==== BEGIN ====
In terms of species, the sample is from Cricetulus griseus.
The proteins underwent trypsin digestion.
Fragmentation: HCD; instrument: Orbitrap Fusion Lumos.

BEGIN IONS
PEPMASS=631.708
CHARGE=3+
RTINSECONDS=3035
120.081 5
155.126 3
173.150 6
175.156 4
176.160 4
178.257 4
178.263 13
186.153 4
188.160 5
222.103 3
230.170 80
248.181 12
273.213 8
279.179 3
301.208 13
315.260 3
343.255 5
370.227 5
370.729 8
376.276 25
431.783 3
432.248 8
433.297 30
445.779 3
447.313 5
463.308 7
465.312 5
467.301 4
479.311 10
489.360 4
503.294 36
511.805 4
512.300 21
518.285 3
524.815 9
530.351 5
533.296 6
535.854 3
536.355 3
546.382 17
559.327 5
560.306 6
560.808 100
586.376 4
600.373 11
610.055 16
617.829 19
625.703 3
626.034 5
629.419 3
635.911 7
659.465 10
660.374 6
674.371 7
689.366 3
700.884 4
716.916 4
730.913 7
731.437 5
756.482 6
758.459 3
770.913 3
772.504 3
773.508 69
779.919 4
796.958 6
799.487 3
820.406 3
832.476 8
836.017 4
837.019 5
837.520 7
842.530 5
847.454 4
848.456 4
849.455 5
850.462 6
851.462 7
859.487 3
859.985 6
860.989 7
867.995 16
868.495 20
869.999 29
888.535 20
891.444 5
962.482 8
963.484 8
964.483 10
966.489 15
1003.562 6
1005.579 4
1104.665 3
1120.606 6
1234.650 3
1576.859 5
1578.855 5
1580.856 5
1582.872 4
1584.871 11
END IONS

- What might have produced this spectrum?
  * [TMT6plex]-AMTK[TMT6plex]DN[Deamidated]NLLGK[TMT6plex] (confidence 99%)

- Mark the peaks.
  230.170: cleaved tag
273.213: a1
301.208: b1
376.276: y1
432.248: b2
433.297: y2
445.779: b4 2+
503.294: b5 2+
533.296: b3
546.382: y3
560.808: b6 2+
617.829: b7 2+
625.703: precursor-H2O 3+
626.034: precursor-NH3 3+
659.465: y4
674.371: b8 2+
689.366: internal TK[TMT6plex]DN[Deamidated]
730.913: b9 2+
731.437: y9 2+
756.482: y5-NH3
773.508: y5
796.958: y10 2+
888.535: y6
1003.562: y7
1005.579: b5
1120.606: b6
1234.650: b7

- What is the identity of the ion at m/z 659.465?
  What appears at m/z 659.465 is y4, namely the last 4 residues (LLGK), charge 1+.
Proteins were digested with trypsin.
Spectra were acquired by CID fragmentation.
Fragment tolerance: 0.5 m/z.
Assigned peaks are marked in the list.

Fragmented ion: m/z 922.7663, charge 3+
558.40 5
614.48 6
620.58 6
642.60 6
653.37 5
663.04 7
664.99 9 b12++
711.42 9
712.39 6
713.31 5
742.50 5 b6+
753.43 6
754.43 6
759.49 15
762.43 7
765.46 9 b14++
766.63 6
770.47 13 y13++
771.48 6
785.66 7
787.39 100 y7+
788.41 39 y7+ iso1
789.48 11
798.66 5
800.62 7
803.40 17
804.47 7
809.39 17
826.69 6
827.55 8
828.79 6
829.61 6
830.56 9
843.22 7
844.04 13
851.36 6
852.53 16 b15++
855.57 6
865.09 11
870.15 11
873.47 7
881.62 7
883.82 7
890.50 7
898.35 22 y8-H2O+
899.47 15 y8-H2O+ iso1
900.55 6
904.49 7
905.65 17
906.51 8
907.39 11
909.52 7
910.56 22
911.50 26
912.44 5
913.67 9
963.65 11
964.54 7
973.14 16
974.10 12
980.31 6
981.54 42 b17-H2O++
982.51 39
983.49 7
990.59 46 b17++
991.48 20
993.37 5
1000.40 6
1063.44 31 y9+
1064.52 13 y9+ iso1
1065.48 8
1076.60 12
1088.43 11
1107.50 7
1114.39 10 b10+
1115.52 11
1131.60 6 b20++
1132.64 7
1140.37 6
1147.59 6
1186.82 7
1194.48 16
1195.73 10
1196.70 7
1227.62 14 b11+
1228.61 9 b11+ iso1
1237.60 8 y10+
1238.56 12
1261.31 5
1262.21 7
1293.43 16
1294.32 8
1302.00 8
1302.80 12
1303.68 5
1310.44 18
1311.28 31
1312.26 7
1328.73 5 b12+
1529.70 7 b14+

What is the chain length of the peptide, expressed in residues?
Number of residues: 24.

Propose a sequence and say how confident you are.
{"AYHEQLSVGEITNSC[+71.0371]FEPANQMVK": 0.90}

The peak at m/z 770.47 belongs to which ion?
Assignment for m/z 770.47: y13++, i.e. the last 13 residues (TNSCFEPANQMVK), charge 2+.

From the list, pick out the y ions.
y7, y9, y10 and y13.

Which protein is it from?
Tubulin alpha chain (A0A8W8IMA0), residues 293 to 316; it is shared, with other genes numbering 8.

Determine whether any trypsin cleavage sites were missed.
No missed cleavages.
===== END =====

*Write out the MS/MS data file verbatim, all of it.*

In terms of species, the sample is from Cricetulus griseus.
The proteins underwent trypsin digestion.
Fragmentation: HCD; instrument: Orbitrap Fusion Lumos.

BEGIN IONS
PEPMASS=631.708
CHARGE=3+
RTINSECONDS=3035
120.081 5
155.126 3
173.150 6
175.156 4
176.160 4
178.257 4
178.263 13
186.153 4
188.160 5
222.103 3
230.170 80
248.181 12
273.213 8
279.179 3
301.208 13
315.260 3
343.255 5
370.227 5
370.729 8
376.276 25
431.783 3
432.248 8
433.297 30
445.779 3
447.313 5
463.308 7
465.312 5
467.301 4
479.311 10
489.360 4
503.294 36
511.805 4
512.300 21
518.285 3
524.815 9
530.351 5
533.296 6
535.854 3
536.355 3
546.382 17
559.327 5
560.306 6
560.808 100
586.376 4
600.373 11
610.055 16
617.829 19
625.703 3
626.034 5
629.419 3
635.911 7
659.465 10
660.374 6
674.371 7
689.366 3
700.884 4
716.916 4
730.913 7
731.437 5
756.482 6
758.459 3
770.913 3
772.504 3
773.508 69
779.919 4
796.958 6
799.487 3
820.406 3
832.476 8
836.017 4
837.019 5
837.520 7
842.530 5
847.454 4
848.456 4
849.455 5
850.462 6
851.462 7
859.487 3
859.985 6
860.989 7
867.995 16
868.495 20
869.999 29
888.535 20
891.444 5
962.482 8
963.484 8
964.483 10
966.489 15
1003.562 6
1005.579 4
1104.665 3
1120.606 6
1234.650 3
1576.859 5
1578.855 5
1580.856 5
1582.872 4
1584.871 11
END IONS

- What might have produced this spectrum?
  * [TMT6plex]-AMTK[TMT6plex]DN[Deamidated]NLLGK[TMT6plex] (confidence 99%)

- Mark the peaks.
  230.170: cleaved tag
273.213: a1
301.208: b1
376.276: y1
432.248: b2
433.297: y2
445.779: b4 2+
503.294: b5 2+
533.296: b3
546.382: y3
560.808: b6 2+
617.829: b7 2+
625.703: precursor-H2O 3+
626.034: precursor-NH3 3+
659.465: y4
674.371: b8 2+
689.366: internal TK[TMT6plex]DN[Deamidated]
730.913: b9 2+
731.437: y9 2+
756.482: y5-NH3
773.508: y5
796.958: y10 2+
888.535: y6
1003.562: y7
1005.579: b5
1120.606: b6
1234.650: b7

- What is the identity of the ion at m/z 659.465?
  What appears at m/z 659.465 is y4, namely the last 4 residues (LLGK), charge 1+.
Proteins were digested with trypsin.
Spectra were acquired by CID fragmentation.
Fragment tolerance: 0.5 m/z.
Assigned peaks are marked in the list.

Fragmented ion: m/z 922.7663, charge 3+
558.40 5
614.48 6
620.58 6
642.60 6
653.37 5
663.04 7
664.99 9 b12++
711.42 9
712.39 6
713.31 5
742.50 5 b6+
753.43 6
754.43 6
759.49 15
762.43 7
765.46 9 b14++
766.63 6
770.47 13 y13++
771.48 6
785.66 7
787.39 100 y7+
788.41 39 y7+ iso1
789.48 11
798.66 5
800.62 7
803.40 17
804.47 7
809.39 17
826.69 6
827.55 8
828.79 6
829.61 6
830.56 9
843.22 7
844.04 13
851.36 6
852.53 16 b15++
855.57 6
865.09 11
870.15 11
873.47 7
881.62 7
883.82 7
890.50 7
898.35 22 y8-H2O+
899.47 15 y8-H2O+ iso1
900.55 6
904.49 7
905.65 17
906.51 8
907.39 11
909.52 7
910.56 22
911.50 26
912.44 5
913.67 9
963.65 11
964.54 7
973.14 16
974.10 12
980.31 6
981.54 42 b17-H2O++
982.51 39
983.49 7
990.59 46 b17++
991.48 20
993.37 5
1000.40 6
1063.44 31 y9+
1064.52 13 y9+ iso1
1065.48 8
1076.60 12
1088.43 11
1107.50 7
1114.39 10 b10+
1115.52 11
1131.60 6 b20++
1132.64 7
1140.37 6
1147.59 6
1186.82 7
1194.48 16
1195.73 10
1196.70 7
1227.62 14 b11+
1228.61 9 b11+ iso1
1237.60 8 y10+
1238.56 12
1261.31 5
1262.21 7
1293.43 16
1294.32 8
1302.00 8
1302.80 12
1303.68 5
1310.44 18
1311.28 31
1312.26 7
1328.73 5 b12+
1529.70 7 b14+

What is the chain length of the peptide, expressed in residues?
Number of residues: 24.

Propose a sequence and say how confident you are.
{"AYHEQLSVGEITNSC[+71.0371]FEPANQMVK": 0.90}

The peak at m/z 770.47 belongs to which ion?
Assignment for m/z 770.47: y13++, i.e. the last 13 residues (TNSCFEPANQMVK), charge 2+.

From the list, pick out the y ions.
y7, y9, y10 and y13.

Which protein is it from?
Tubulin alpha chain (A0A8W8IMA0), residues 293 to 316; it is shared, with other genes numbering 8.

Determine whether any trypsin cleavage sites were missed.
No missed cleavages.